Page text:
• Attend faculty meetings.
  • Be comfortable with and able to present the school’s Christian values in the classroom and on campus.
  • Attend meetings of the chapel committee, participate in activities as frequently as possible, and prepare and present 20 minute chapel programs (ordinarily once each trimester.)
  • Proctor exams, including J1 entrance exams.
  • Assist with the institutional routines, including cleaning supervision.
  • Assist with English Speaking Society activities, including retreats.
  • Coach students for English speech contests and dramas.
  • Assist with occasional extracurricular activities.
  • Attend and participate in special school-wide events throughout the year (i.e., Culture Festival, Sports Day, Bazaar, etc.).
  • Attend English teacher workshops.
  • Assist with field trips, school trips, and excursions.
  • Participate on the international exchange student committee for incoming and outgoing exchange students
  • Participate in activities to promote and cultivate cross-cultural awareness, and work with KCC-JEE during and after employment.
  • Acquire basic conversational Japanese skills in order to meet daily life situations and make the most of new relationships. (Knowledge of Japanese language is not required in order to teach in the classroom.)


  • Possess a strong grasp of the structure and mechanics of the English language including grammar, usage, sentence structure, spelling, and punctuation. Knowledge of ESL/EFL principles is not required, but is preferred.  Divide subject matter into discrete units, and develop and implement effective, engaging classroom activities and projects.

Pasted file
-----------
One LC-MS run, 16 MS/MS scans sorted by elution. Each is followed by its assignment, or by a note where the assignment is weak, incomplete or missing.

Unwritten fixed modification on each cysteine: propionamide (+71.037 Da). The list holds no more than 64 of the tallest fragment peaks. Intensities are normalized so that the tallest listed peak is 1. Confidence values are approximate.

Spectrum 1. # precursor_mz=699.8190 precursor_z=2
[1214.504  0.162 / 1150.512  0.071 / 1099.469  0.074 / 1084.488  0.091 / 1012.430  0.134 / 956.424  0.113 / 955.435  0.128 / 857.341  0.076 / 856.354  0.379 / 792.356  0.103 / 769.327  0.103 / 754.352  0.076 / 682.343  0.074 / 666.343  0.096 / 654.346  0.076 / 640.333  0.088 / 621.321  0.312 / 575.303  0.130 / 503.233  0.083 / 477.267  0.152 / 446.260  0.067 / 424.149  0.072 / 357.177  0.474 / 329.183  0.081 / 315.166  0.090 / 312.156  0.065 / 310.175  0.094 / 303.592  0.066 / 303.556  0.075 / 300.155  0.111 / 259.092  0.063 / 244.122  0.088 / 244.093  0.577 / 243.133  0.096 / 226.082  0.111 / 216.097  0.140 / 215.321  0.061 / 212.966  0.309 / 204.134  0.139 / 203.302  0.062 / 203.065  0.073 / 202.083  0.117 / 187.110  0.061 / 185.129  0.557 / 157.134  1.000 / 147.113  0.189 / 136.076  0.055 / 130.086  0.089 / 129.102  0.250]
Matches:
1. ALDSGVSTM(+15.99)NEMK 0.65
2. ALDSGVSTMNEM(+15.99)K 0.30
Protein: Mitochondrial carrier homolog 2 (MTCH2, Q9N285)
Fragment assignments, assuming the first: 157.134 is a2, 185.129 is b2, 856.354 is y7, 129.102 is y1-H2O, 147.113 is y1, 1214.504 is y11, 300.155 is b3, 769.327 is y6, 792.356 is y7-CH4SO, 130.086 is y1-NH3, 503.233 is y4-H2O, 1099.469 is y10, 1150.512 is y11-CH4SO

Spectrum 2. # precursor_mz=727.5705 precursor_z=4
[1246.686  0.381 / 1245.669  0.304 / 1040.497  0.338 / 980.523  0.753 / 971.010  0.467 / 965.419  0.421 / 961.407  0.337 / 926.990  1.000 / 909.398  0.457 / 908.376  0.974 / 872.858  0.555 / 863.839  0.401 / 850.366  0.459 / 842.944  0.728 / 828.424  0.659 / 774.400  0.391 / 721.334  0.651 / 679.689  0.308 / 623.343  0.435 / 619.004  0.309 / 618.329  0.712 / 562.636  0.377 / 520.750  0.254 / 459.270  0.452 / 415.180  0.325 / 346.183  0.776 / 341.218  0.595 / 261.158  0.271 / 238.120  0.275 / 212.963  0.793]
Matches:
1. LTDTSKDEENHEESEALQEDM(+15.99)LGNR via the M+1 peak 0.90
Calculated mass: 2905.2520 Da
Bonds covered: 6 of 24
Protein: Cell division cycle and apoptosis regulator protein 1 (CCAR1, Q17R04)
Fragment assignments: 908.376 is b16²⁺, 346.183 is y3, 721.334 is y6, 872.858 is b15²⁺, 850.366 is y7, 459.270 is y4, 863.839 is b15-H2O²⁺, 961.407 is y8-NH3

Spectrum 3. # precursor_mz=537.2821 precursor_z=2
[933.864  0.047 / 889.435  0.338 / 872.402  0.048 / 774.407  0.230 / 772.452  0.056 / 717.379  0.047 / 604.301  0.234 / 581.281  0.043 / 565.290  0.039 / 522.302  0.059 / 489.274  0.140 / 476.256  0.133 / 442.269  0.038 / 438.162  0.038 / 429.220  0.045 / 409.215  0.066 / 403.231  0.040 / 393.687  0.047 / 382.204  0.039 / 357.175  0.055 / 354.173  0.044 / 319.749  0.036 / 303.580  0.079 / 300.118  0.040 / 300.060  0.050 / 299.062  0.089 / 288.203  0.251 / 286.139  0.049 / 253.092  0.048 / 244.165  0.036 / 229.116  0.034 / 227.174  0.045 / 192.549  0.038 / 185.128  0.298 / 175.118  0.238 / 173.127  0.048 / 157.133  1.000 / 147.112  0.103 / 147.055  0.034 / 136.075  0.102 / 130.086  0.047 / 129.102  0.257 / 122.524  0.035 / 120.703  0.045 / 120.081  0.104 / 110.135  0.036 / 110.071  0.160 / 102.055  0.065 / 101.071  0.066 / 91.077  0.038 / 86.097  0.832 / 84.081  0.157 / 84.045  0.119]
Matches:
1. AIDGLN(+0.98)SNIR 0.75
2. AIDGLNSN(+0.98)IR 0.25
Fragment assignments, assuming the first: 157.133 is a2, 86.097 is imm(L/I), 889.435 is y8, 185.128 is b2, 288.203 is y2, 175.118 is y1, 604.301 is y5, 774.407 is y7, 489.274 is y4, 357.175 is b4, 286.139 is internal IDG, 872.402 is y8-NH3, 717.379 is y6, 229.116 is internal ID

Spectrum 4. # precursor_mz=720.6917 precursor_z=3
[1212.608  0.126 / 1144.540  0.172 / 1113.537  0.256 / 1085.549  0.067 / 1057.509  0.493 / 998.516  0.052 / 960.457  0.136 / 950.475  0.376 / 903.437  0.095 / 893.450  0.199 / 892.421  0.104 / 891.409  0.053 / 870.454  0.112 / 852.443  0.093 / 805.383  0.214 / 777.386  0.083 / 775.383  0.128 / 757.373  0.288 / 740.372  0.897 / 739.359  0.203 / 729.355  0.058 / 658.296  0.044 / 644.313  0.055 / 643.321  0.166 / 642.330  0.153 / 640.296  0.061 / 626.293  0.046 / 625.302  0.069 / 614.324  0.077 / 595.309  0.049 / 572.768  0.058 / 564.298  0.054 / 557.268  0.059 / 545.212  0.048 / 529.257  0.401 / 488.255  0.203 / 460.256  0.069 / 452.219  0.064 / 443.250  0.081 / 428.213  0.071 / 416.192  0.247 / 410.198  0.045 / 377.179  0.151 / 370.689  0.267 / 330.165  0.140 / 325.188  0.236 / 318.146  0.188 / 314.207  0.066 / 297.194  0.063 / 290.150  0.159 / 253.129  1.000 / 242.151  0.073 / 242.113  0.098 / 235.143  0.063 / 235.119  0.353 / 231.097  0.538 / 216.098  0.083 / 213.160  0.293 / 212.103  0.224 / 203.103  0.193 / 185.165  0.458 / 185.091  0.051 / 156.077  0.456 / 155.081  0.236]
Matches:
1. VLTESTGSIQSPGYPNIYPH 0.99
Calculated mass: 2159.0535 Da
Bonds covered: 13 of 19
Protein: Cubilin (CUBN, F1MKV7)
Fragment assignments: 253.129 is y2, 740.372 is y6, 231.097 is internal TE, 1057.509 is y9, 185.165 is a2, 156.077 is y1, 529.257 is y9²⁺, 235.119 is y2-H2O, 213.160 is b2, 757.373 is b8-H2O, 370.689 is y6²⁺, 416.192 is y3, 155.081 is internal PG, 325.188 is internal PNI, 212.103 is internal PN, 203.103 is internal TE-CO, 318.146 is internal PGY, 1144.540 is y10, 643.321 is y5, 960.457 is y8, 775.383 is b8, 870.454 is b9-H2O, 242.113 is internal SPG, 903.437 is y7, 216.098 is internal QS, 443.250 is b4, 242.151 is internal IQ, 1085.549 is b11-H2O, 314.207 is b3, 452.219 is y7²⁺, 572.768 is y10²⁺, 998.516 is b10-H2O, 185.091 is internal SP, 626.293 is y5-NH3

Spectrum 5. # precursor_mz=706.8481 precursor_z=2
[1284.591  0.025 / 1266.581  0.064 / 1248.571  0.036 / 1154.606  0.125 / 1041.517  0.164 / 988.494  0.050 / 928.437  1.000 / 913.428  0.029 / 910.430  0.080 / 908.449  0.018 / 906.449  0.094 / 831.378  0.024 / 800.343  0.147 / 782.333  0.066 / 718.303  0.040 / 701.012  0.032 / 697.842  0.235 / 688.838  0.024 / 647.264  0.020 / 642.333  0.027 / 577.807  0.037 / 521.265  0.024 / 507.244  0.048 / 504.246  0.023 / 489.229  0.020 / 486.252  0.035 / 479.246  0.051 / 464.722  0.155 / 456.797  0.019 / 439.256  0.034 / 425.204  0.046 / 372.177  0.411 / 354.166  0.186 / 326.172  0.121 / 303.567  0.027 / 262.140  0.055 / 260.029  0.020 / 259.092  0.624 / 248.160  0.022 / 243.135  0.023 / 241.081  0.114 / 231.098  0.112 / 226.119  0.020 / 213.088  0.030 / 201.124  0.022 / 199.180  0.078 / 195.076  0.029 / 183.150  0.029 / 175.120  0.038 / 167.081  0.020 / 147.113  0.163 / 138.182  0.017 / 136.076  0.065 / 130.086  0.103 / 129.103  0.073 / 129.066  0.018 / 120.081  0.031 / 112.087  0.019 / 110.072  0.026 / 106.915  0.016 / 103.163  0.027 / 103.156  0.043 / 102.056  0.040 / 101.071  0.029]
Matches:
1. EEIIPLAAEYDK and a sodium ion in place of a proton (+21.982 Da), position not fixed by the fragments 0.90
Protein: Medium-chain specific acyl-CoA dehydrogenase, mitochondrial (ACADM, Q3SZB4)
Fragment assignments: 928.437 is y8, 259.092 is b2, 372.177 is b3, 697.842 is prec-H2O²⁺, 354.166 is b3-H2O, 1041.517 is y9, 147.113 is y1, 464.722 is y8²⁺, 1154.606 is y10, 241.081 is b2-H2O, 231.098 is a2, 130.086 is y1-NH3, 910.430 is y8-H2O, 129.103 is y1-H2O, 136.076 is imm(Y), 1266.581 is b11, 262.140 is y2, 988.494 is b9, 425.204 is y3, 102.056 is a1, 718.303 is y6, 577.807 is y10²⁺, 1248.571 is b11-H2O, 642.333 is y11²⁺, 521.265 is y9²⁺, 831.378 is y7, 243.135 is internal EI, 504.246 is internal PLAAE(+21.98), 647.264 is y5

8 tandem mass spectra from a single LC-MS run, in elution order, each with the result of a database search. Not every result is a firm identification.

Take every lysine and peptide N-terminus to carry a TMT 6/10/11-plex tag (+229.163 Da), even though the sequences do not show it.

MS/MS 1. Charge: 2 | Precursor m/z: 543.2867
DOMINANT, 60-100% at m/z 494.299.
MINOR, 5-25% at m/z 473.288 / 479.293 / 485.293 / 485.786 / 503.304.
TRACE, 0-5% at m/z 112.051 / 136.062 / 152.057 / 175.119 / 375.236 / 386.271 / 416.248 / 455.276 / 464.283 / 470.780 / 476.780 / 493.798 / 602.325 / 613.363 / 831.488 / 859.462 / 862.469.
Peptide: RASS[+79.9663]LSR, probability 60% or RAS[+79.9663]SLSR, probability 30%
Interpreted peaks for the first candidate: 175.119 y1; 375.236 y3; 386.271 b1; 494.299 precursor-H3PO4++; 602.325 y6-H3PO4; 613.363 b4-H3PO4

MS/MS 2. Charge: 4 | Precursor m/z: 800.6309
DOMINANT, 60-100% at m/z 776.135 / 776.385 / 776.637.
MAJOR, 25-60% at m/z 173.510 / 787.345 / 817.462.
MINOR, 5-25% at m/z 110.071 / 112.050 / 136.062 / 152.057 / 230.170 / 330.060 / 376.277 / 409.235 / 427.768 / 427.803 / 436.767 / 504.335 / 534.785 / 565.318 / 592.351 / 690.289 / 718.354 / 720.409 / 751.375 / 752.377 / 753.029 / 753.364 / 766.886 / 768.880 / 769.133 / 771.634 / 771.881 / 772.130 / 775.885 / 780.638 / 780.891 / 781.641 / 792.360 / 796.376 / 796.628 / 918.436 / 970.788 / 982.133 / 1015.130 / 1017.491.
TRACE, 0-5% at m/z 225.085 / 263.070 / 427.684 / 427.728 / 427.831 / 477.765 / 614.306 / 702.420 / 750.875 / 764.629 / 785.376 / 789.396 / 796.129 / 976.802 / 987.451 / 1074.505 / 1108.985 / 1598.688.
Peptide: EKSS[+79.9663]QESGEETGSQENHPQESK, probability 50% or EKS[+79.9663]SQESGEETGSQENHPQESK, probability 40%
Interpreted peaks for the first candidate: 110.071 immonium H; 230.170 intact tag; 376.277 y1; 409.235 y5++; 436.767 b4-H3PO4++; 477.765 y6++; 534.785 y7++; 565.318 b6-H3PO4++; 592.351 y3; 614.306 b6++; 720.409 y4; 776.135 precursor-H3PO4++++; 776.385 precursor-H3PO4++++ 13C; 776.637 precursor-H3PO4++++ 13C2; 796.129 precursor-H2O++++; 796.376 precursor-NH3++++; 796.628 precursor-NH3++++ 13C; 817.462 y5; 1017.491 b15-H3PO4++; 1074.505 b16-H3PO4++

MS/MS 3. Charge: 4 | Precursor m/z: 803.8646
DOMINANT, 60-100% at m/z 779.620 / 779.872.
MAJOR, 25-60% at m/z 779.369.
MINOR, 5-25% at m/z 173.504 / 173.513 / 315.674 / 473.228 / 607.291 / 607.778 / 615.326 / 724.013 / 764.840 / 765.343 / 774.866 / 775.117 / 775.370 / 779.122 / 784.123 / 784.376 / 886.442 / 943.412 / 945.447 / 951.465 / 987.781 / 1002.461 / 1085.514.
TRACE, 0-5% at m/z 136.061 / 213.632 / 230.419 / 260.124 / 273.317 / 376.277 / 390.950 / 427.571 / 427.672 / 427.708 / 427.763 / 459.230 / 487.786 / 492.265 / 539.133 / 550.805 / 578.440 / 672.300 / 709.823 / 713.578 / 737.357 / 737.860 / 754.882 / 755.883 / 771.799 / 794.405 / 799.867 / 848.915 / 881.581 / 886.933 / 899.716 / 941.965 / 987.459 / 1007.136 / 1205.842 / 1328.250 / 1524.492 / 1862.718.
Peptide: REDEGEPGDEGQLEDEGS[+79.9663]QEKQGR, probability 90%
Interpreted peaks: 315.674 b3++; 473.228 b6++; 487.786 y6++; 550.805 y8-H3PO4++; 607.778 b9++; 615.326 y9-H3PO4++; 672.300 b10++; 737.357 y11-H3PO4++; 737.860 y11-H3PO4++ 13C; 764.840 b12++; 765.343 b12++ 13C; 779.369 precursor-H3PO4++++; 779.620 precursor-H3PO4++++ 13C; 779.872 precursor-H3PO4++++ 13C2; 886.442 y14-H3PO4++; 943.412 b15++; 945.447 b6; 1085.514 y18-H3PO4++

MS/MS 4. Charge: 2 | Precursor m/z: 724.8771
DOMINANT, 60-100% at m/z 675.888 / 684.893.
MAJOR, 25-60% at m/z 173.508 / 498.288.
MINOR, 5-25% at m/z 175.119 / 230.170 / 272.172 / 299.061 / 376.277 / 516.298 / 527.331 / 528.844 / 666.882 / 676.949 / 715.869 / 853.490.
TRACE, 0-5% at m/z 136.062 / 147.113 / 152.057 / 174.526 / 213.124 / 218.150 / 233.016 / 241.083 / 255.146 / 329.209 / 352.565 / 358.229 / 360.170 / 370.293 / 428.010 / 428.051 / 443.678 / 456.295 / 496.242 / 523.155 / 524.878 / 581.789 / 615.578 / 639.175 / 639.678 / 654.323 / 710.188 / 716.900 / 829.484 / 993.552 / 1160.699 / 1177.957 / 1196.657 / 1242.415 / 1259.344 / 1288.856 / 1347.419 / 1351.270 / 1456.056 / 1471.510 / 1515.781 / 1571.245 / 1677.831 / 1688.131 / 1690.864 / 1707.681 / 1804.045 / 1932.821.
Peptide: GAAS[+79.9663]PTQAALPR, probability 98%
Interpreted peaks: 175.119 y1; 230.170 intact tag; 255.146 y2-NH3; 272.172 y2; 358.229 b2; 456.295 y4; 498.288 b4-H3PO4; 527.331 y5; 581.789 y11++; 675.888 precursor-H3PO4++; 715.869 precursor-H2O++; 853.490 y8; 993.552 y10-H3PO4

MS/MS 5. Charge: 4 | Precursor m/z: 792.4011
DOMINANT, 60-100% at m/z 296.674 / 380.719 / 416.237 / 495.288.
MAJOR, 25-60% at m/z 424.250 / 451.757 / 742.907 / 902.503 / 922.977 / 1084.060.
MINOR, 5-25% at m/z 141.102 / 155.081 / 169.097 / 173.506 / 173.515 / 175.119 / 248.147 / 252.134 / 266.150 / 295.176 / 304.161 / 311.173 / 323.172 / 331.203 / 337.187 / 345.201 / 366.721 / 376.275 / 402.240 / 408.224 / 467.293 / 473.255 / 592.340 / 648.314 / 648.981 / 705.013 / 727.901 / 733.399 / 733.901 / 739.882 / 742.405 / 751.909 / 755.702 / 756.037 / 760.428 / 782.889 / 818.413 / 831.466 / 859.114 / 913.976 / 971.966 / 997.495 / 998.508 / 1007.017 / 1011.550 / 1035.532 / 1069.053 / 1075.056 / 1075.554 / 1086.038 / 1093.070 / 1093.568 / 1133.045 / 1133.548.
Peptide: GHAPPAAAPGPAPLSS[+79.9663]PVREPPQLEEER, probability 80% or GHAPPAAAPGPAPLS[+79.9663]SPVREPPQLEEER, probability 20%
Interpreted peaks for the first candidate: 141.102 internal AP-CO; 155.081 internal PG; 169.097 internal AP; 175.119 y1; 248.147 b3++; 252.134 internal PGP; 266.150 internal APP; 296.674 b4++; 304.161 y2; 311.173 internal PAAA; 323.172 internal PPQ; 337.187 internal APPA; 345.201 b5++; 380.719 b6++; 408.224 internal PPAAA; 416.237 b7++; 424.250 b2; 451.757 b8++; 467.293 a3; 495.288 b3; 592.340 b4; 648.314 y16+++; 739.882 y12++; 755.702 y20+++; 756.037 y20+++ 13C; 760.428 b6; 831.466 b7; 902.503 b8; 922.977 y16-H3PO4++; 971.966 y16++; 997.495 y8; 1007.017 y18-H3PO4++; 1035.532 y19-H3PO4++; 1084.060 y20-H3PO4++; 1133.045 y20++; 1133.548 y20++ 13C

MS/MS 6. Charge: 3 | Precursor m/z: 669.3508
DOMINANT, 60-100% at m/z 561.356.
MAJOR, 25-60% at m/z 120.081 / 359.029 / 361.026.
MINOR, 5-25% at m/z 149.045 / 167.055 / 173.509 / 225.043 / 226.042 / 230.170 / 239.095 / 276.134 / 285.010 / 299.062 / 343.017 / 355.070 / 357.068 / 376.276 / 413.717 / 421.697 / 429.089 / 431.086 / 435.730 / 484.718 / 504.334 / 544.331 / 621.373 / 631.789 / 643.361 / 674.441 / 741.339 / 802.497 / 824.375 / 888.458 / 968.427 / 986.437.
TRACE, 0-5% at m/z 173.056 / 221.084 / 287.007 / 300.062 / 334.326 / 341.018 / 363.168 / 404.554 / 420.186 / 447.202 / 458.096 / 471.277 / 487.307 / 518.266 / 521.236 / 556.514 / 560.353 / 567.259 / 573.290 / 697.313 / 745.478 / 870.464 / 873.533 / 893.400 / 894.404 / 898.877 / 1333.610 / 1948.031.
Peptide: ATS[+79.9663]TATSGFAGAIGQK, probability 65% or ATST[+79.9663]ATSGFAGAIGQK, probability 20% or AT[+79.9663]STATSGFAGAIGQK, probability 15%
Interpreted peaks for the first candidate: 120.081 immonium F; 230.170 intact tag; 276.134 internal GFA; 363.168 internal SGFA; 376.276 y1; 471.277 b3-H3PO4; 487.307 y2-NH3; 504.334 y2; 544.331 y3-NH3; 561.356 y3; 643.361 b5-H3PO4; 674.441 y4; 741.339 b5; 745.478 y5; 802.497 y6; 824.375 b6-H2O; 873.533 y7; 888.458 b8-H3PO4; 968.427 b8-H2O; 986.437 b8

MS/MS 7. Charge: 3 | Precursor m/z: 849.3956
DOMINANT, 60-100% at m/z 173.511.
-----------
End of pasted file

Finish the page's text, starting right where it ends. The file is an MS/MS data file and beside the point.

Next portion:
• Manage classroom record keeping, scheduling, and grading of exams; apply a systematic approach to grading criteria.
  • Adapt to large class size and teaching methods used by the English Department. (See CREW METHOD description, page 4.)
  •  Meet scheduled deadlines and responsibilities in an effective, timely manner.
  • Possess excellent communication and public speaking skills.
  • Be a problem solver and possess a mature, sensitive approach to cultural and pedagogical differences.
  • Ability to assess needs other than teaching that may arise throughout the high school, and to share responsibilities in working on them.

Full details on KCHS’s site here and KCJEE here.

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Fun Link Friday: Use Sushi Covers to Make Your Suitcase Stand Out!

Ever accidentally grab the wrong suitcase at the Baggage Claim, or have someone else grab yours? Well, worry no more, because now you can turn your luggage into kaiten zushi. Isn’t that wonderful?

New and available from PARCO for just over 3000 yen (about $25 USD).

Thanks to Laughing Squid for this important news.